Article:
Bilateral meat deal looking likely between US and Japan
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Posted: 9 February 2017 | Roy Manuell | Digital Editor | No comments yet
Several beef and pork associations in the US have called upon President Trump to initiate free trade talks with Shinzo Abe, the Japanese Prime Minister…
Several beef and pork associations in the US have called upon President Trump to initiate free trade talks with Shinzo Abe, the Japanese Prime Minister.
As Mr Abe flies in for a state visit of the United States as The National Cattlemen’s Beef Association and the National Pork Producers Council sent a letter to President Trump ahead of his Friday meeting, calling for a bilateral deal that would lower tariffs and reduce barriers for their products.
Japan is the US’s largest market for beef and pork exports and meat consumption represents a significant part of the consumer’s life, purchasing $1.4 billion of beef products and $1.5 billion of pork products in 2016 alone.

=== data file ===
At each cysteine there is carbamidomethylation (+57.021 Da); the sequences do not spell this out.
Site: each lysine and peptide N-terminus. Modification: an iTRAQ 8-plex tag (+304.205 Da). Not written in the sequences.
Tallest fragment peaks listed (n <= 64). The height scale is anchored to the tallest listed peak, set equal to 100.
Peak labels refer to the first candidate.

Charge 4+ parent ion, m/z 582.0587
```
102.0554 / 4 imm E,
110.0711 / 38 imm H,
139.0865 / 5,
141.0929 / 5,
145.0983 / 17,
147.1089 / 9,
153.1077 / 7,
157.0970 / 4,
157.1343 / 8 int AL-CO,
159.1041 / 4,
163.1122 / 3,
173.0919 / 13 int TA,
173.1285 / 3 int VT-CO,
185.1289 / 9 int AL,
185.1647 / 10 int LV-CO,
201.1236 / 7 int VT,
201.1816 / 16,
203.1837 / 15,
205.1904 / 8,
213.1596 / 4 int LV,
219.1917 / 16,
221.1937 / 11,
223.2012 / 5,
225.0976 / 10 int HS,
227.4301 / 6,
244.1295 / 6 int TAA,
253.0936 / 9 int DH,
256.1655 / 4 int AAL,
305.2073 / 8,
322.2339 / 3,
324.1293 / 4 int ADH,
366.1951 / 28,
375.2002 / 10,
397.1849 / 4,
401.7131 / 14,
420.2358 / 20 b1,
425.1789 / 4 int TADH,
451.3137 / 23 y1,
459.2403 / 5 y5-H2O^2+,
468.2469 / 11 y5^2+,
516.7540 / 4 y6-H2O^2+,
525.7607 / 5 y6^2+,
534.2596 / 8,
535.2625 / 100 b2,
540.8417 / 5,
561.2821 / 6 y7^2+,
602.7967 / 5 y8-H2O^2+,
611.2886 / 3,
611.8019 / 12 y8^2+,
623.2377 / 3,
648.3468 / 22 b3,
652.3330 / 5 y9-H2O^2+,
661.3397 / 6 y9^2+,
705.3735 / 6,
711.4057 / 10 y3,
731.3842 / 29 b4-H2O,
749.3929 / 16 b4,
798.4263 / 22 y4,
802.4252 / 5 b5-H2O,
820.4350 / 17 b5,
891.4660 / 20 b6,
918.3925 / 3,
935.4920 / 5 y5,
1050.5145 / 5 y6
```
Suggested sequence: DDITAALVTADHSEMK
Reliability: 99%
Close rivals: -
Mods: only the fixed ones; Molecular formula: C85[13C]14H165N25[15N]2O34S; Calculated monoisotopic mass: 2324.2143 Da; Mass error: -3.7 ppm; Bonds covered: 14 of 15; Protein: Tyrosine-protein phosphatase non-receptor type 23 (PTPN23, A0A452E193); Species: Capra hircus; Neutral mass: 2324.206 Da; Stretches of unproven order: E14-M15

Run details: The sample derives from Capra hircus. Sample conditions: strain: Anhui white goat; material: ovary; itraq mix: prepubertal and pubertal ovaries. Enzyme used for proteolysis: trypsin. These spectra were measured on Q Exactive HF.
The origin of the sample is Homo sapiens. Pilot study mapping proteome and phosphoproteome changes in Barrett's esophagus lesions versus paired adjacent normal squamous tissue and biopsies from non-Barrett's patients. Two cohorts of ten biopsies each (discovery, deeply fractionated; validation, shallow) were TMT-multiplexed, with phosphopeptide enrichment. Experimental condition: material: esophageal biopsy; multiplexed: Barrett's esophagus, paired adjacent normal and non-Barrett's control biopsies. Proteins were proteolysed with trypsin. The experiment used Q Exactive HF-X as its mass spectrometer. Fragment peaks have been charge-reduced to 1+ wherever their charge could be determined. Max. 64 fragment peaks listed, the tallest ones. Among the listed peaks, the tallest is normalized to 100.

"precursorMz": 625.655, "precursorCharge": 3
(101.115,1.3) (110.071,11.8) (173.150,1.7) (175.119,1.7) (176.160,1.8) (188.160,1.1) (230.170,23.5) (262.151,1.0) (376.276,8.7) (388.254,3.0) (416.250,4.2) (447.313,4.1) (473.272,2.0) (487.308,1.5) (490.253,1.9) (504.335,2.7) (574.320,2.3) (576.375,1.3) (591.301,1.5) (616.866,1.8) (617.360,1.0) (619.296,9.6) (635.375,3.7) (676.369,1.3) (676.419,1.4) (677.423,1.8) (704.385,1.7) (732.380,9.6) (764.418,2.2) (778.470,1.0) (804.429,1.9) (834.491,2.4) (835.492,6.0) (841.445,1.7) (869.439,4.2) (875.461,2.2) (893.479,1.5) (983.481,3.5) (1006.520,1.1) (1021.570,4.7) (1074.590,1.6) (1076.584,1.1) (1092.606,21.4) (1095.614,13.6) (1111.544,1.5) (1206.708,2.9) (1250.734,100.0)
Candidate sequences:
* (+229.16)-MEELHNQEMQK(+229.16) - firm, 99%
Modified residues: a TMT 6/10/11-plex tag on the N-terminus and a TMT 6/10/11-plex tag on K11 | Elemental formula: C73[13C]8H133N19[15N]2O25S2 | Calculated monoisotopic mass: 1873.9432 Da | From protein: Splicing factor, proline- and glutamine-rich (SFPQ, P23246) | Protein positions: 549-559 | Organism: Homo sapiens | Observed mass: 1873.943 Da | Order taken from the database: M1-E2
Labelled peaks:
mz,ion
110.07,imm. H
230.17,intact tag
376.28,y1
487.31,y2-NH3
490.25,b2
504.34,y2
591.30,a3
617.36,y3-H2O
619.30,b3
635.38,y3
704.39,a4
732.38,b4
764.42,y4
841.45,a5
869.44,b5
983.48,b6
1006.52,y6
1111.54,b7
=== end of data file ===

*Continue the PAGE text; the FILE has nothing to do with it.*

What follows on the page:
“Japanese consumers purchased 1.4 billion of beef products and $1.5 billion of pork products in 2016 alone.”
A section of the letter reads: “There is strong demand for US beef and pork in Japan, and our presence in Japan’s market could be much larger with the reduction or elimination of tariffs and other import measures.”
Meanwhile, NPPC President John Weber, a pork producer from Iowa argued that: “Securing strong market access to Japan and other Asian markets is a priority for the US beef and pork industries, and we appreciate the president’s leadership and dedication to making our products the most competitive around the world.”
Following President Trump’s explicit rejection of the TTP partnership that throws US relations with Asia-Pacific nations into uncertainty, many see talks with Japan, one of the largest Asian and indeed global economies, as important.
“While we may not agree with the decision to withdraw from the TPP, we respect that this is the position of the US government, and we request that you prioritise securing strong market access to Asia-Pacific markets for U.S. beef and pork exports,” the letter went on to say.
Japan’s tariffs on pork would have likely been significantly reduced if the TPP partnership had continued.
Many including the Department for Agriculture believe thousands of jobs will be created by the creation of strong export markets.